Friday, July 27, 2012

The ultimate mind/body program

In recent years Western physicians and researchers have begun formally acknowledging what folks in Asia have known for hundreds if not thousands of years: the mind and body are intricately linked and must be developed as one.  And one of the most profoundly effective methods of achieving this mind/body unity is by practicing what martial artists generally call "forms."  In taekwondo, the martial art that I have practiced for over 40 years, these formal exercises are called poomse.  In essence they are highly choreographed battles against several imaginary opponents, and they require intense physical and mental energy when executed properly.
   Beginning martial artists start out with simple forms that contain relatively few basic techniques: blocks, kicks, and punches.  As simple as these beginning forms may look, they require something that many people lack: the discipline to execute the form or poomse precisely as it was designed by the masters who created it.  In theory, at least, if two martial artists are executing the same form -- one of them in the United States, the other in Australia -- they will do so in exactly the same way. 
   As you might expect, the poomse grow more complicated as you advance up the ladder to and beyond first degree black belt, or first Dan.  The techniques incorporated in the poomse grow more complex, and there are more individual movements -- sometimes vastly more than you find in the beginning forms. 
   So where does the mind/body link come in?  Well, the first step in mastering a form is simply memorizing the sequence of movements.  In this early stage you're basically repeating the sort of exercise you went through when learning multiplication tables back in elementary school.  All that matters is knowing which move follows another.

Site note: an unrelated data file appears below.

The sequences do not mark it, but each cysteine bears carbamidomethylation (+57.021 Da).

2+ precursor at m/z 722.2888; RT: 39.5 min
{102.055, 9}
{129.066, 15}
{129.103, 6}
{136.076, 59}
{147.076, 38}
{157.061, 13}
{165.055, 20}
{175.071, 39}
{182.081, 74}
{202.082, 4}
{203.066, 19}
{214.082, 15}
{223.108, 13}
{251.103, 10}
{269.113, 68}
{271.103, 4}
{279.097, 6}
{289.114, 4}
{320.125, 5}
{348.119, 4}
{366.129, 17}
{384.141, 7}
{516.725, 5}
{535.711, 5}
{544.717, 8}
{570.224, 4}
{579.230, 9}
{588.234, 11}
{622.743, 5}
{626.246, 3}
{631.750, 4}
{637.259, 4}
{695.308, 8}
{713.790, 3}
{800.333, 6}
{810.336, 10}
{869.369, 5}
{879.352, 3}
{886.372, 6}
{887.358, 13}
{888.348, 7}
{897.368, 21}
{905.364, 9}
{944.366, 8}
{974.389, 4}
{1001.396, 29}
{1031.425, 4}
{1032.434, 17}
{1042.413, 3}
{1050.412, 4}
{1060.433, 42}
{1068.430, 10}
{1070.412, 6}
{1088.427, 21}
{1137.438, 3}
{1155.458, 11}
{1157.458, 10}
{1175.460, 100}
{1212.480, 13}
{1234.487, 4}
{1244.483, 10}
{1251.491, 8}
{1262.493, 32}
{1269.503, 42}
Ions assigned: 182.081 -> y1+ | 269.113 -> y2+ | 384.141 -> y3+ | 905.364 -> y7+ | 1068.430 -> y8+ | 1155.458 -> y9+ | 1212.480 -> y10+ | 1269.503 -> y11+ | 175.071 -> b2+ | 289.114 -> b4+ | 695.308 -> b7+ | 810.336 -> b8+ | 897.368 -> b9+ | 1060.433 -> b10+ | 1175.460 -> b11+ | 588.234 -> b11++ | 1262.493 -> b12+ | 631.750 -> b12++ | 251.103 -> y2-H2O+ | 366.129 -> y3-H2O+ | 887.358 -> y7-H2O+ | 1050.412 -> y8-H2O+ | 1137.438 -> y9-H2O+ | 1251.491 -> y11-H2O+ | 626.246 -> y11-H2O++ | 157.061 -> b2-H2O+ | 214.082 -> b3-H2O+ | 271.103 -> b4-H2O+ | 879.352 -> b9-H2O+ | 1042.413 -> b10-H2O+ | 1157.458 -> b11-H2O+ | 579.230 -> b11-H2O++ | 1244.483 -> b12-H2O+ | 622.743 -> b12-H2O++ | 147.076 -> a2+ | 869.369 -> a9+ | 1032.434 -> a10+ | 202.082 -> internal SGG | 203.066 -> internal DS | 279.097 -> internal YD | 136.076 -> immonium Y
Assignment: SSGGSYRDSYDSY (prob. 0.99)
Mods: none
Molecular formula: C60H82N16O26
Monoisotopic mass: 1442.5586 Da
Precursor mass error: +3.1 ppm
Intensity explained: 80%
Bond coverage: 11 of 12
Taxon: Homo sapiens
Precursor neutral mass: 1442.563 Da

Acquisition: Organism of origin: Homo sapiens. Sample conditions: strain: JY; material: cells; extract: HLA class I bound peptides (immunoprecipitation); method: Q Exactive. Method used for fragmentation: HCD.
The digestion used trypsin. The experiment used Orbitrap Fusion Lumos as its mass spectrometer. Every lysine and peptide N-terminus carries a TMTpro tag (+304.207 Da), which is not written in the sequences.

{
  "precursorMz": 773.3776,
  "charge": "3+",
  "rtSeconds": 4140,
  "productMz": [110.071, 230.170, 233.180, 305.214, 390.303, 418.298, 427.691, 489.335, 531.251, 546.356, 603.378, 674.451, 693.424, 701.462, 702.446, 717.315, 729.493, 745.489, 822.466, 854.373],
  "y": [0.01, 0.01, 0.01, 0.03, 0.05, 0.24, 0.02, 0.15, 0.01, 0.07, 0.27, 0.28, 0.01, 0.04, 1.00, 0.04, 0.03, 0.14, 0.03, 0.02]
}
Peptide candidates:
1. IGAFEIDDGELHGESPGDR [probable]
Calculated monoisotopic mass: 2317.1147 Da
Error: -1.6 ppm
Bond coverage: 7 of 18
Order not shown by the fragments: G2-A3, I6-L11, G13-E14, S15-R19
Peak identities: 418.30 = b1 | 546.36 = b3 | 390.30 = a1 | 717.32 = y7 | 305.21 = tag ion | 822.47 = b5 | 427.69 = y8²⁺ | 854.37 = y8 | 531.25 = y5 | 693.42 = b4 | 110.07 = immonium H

Once you've done this, oh, perhaps 50 times, you begin to enter a different realm of mastery.  You already know the movements, so now the goal is to achieve what you might call a meditative state in which the mind and body flow through the poomse with intense focus but without the constant annoyance of troublesome thoughts.  Stated differently, you attain a level of performance at which you no longer think about what move comes next; your mind and body simply deliver the entire poomse without your active control.
   The taekwondo poomse offers practitioners the same sort of "mindfulness" that many people seek to achieve through seated meditation.  You are aware of the present moment, but the moment requires nothing of you.  The more you practice the poomse, the closer you come to achieving a freeing of the mind that permits the movements to flow without your customary habit of controlling events.  It's an "active meditation," naturally, since the body moves and can grow tired, but throughout the exercise you should find yourself at peace -- almost outside yourself but aware of what seems to be happening on its own.